In II Corinthians 8 and 9, we read that the Apostle Paul organized an offering from the Greek churches of Achaia and Macedonia for the benefit of the impoverished churches of Judea.

It may seem extraordinary that he should have devoted so much space in his letters to this mundane matter, referring to it also in Romans 15 and in I Corinthians 16, but Paul did not see it as such. 

Rather, he saw it as relating to the grace of God, the cross of Christ and the unity of the Spirit. In fact, it is very moving to grasp this combination of profound Trinitarian theology and practical common sense.


Christian giving is an extremely important topic on the contemporary church's agenda, for I doubt of there is a single Christian enterprise in the world that is not currently hindered and hampered by a lack of funds.


Here in this passage, the apostle develops ten principles of Christian giving.


1. Christian giving is an expression of the grace of God.


"And now, brothers, we want you to know about the grace that God has given the Macedonian churches.  Out of the most severe trial, their overflowing joy and their extreme poverty welled up in rich generosity.  For I testify that they gave as much as they were able, and even beyond their ability.  Entirely on their own, they urgently pleaded with us for the privilege of sharing in this service to the saints.  And they did not do as we expected, but gave themselves first to the Lord and then to us in keeping with God's will.  So we urge Titus, since he had earlier made a beginning, to bring also to completion this act of grace on your part." ~ II Corinthians 8:1-6 (NIV)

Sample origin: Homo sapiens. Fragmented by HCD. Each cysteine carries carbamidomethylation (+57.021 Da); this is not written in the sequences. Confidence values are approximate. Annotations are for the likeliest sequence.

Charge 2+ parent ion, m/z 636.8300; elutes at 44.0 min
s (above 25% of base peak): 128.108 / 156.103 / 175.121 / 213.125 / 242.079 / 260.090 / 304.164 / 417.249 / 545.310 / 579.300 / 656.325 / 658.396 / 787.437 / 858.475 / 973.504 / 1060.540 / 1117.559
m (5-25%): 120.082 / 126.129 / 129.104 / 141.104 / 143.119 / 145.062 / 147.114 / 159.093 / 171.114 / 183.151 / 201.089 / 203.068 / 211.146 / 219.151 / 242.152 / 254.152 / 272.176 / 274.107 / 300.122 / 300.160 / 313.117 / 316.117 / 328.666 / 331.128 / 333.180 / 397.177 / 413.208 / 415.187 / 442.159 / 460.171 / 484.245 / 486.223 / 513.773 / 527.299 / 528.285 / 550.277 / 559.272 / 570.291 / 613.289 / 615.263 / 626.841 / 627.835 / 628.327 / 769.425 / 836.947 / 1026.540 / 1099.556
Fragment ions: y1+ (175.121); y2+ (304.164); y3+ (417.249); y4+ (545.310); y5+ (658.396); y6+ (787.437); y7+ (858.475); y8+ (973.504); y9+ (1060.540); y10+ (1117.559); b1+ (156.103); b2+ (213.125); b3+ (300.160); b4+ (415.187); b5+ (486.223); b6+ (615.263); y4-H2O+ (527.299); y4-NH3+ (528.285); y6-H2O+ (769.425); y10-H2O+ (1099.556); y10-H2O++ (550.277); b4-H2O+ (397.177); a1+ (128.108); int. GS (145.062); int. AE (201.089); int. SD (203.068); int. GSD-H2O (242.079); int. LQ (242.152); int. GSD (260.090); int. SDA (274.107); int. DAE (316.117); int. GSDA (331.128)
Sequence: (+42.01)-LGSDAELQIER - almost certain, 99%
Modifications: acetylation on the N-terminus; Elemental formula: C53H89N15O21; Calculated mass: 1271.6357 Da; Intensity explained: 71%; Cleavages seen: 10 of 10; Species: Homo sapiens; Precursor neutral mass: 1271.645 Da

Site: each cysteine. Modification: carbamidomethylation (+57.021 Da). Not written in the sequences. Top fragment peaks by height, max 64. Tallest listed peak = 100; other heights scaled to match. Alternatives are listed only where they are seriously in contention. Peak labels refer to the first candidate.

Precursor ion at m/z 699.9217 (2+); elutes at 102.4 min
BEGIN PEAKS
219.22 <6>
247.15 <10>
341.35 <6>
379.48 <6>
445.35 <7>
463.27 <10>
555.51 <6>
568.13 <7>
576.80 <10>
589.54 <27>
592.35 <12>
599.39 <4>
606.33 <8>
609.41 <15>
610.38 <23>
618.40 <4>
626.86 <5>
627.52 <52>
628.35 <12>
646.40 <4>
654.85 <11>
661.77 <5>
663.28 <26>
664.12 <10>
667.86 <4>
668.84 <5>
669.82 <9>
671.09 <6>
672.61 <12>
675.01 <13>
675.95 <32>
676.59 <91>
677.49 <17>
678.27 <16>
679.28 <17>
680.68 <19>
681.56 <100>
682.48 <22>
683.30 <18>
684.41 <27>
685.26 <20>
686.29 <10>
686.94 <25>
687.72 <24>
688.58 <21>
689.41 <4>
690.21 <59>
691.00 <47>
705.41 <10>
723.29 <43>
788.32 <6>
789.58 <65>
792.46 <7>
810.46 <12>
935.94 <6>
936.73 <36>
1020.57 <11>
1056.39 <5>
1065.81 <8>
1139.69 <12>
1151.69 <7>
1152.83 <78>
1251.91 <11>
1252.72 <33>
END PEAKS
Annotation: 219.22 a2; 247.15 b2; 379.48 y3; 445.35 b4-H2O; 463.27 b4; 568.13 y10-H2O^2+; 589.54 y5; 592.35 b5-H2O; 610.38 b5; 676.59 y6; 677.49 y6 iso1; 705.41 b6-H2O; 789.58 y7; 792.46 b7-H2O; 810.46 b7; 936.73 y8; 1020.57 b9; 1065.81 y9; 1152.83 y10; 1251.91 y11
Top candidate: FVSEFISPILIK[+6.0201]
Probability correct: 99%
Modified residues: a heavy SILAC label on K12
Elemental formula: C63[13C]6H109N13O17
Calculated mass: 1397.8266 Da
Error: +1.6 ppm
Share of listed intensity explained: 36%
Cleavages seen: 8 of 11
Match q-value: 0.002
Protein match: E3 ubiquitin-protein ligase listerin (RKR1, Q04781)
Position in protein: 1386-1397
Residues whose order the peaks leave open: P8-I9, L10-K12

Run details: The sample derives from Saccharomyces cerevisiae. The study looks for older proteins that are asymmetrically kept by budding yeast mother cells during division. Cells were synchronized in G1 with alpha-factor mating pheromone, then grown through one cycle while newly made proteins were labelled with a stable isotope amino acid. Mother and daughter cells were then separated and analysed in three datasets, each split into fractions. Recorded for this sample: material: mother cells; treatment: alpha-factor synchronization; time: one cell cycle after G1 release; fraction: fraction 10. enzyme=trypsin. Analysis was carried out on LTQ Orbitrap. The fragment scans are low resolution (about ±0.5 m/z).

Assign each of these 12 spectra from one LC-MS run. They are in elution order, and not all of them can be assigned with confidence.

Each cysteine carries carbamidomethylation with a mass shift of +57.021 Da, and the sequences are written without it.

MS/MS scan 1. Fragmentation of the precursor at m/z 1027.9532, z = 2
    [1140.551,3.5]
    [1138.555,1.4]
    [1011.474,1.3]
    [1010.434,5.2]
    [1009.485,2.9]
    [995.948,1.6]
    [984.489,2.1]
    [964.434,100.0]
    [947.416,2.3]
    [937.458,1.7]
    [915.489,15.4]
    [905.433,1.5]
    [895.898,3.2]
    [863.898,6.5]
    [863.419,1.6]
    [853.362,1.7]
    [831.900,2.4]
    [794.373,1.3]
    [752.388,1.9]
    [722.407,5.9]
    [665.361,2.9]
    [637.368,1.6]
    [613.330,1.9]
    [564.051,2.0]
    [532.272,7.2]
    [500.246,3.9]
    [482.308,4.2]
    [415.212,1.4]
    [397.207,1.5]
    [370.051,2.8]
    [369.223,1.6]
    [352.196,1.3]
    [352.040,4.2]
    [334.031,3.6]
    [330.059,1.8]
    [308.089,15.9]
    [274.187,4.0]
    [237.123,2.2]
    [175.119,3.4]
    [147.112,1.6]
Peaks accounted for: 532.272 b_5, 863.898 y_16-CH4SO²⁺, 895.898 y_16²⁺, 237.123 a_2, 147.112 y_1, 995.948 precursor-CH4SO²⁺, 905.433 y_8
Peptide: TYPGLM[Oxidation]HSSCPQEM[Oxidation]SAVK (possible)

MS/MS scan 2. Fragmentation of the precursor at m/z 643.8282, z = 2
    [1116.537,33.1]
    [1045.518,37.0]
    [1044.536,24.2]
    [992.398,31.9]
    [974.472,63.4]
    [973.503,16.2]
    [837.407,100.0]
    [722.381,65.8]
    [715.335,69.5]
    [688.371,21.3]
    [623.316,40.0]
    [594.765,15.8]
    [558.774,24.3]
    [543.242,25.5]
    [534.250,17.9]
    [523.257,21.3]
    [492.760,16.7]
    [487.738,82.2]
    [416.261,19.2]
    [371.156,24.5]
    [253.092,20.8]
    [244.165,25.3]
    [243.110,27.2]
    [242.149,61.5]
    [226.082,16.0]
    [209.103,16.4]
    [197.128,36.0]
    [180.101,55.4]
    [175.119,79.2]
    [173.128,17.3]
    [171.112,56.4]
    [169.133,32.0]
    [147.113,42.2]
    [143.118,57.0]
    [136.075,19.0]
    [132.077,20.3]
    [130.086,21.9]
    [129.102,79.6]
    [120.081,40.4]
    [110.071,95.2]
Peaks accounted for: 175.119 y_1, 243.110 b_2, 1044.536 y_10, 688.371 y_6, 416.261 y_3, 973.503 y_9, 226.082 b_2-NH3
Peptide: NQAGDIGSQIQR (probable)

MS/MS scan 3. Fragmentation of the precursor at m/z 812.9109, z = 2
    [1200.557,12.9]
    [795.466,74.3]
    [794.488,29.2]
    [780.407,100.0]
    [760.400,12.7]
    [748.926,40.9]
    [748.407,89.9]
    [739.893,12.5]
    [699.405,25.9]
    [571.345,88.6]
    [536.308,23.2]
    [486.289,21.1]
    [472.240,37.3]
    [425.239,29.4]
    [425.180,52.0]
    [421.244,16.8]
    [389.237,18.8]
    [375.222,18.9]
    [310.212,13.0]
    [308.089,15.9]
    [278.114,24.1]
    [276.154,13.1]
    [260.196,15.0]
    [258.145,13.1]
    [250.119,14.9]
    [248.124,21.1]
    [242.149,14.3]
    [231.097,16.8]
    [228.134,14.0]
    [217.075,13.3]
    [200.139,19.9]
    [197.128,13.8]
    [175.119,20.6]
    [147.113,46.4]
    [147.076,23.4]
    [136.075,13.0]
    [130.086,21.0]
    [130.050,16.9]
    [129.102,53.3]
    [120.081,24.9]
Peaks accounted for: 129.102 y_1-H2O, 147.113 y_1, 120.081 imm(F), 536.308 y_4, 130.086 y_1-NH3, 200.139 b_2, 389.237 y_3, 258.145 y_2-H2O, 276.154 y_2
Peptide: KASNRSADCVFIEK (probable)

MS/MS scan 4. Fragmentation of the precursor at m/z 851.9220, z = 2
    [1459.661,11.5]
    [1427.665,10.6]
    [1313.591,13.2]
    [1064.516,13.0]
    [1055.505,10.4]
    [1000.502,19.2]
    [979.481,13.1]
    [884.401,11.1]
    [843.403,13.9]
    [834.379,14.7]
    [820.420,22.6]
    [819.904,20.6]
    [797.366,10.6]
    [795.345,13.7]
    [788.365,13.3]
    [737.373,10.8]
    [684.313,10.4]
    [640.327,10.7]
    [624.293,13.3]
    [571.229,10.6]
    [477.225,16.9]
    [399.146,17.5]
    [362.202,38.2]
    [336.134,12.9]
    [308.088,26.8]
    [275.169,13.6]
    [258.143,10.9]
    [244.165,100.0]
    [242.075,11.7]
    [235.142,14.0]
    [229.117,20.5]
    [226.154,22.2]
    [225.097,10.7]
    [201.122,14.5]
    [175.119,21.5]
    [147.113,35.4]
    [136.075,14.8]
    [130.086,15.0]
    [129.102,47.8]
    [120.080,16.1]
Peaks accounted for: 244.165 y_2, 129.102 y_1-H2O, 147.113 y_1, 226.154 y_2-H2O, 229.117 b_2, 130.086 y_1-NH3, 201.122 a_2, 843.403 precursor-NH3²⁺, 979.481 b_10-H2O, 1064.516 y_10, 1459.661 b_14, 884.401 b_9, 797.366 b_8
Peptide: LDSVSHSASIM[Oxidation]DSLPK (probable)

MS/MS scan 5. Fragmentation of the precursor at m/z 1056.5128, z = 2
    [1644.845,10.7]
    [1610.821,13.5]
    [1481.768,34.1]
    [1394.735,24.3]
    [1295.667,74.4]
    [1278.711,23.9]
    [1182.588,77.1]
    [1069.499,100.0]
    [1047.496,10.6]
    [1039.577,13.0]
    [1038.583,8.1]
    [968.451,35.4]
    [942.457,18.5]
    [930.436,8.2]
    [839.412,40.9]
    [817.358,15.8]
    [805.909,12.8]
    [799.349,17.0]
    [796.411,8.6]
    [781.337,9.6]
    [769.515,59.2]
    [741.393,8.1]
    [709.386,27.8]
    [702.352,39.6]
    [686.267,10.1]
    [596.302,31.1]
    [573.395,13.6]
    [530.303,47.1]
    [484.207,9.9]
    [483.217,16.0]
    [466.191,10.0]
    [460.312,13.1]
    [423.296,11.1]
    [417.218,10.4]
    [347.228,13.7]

You will notice that the Apostle Paul does not begin by referring to the generosity of the churches of Macedonia.  He refers instead to the generosity of God, to 'the grace God gave the churches in Macedonia' (v.1). In other words, behind the generosity of Macedonia, Paul saw the generosity of God, for grace is another word for generosity. Our gracious God is a generous God, and he is at work within his people to make them generous too.


More remarkable still is the fact that three tributaries contributed to the river of Macedonian generosity (v.2) - their severe trial, their overflowing joy and their extreme poverty.  In consequence, the Macedonians gave even beyond their ability (v.3), and they pleaded for the privilege of sharing in this service to God's people in Judea (v.4). 

Indeed, they gave themselves first to the Lord and then to Paul and his apostolic band (v.5).  Also Paul had urged Titus to complete what he had begun in Corinth, the capital of Achaia, a little while ago (v.6).  What was this?  It was this same 'work of grace'.


This then is where Paul begins - with the grace of God in both the Macedonian churches of Northern Greece and the Achaean churches of Southern Greece.  Christian generosity is fundamentally an outflow of the generosity of God.